How Exactly Am I Saved


#1

According to Roman Catholic theology, based on Scripture and Tradition, how am I saved? After 62 years as a Catholic, I finally realized that no one ever taught me this–I learned lots of accidentals, but never the essentials, the basics.

Salvation is a free gift from God, as is Faith and accepting Jesus Christ as my personal Lord and Savior, the Son of God. I was baptised and confirmed in order to make a public and sacramental declaration of this. Thus, I became a member of the mystical body of Christ and one of the Redeemed. But, I know Catholics do not find “imputed righteousness” in Scripture; in other words, when I accept Jesus as my personal Lord and Savior, I don’t just get Jesus’ righteousness relieving me of any personal responsibility and action on my part to be saved, even if I can never ever do anything personally to make up for my sins against an infinitely just God.

Faith without works is dead, so I pitifully do some works. Faith and works open me up to receive Grace (divine life?), which is also a gift from God, won by Christ and transmitted by the Holy Spirit as He wills and by Him also through the Sacraments according to my capacity and willingness to receive Grace; thus, the need for “my works” to open me up to receive Grace, or as Mother Angelica used to say (paraphrase): “The Holy Spirit can’t pour a pail of grace into you if you are only the size of a coffee cup.”

So, Faith gets the ball rolling, Works disposes me to receive Grace, and it’s Grace that saves me? (“O Saving Grace, how sweet…”), and everything is God’s free gift.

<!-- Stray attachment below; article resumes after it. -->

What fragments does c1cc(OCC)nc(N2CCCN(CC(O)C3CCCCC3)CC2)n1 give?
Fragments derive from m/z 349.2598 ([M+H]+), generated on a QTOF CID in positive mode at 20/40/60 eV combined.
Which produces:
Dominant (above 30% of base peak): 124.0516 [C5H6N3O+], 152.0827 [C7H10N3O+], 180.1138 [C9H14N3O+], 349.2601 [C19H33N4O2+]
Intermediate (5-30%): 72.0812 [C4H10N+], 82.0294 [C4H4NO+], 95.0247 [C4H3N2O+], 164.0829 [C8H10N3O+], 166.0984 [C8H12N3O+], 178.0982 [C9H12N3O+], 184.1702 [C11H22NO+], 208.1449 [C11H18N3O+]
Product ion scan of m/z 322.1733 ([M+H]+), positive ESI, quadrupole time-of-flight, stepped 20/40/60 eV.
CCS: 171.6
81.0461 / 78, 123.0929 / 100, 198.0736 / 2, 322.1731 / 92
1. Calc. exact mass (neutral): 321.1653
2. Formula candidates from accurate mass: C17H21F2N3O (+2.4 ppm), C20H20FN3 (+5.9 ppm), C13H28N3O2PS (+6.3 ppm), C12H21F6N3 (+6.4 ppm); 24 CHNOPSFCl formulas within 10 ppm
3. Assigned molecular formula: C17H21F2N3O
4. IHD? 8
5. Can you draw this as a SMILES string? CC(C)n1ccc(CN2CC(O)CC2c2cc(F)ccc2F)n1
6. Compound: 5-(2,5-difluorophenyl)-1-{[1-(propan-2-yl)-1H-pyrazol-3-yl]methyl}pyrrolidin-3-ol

Am I on the right track, or is there more to it? Just a cradle Catholic still wondering. Thank you.


#2

history.hanover.edu/texts/trent/ct06.html

This is the defining teaching of the Catholic Church on salvation, in the sense that before Trent there was a legitimate diversity of views on justification that had to give way in light of the council to these definitions.

Note, starting in Chapter V, that it is grace that "gets the ball rolling, and the key difference between Catholic and Protestant accounts of salvation is that we believe one must freely cooperate with God’s grace in order to have faith and be saved.

Read it through and then feel free to ask more specific questions, which many posters should be able to answer.


#3

There are two heresies to avoid. The first states that all that is important is to be a “good person” and baptism, communion, even funerals are, at best, useful on in so far as they might encourage people to be good. The second states that having received baptism, or “accepted Jesus into your life”, or been born again, nothing else is required. God does all the rest.

Both of these views, though opposite, have something going for them. It is possible to be a mainly active saint, like John Bosco, or a mainly contemplative one, like Terese of Liseux. However it is not possible to totally reject sacraments and prayer, or good works, and still be a good Catholic, nor is it right to disapprove of those whose spiritual path is more weighted to the other side than your own calling happens to be.


#4

Michael, you might find this article helpful:

bringyou.to/apologetics/a54.htm


#5

DISCLAIMER: The views and opinions expressed in these forums do not necessarily reflect those of Catholic Answers. For official apologetics resources please visit www.catholic.com.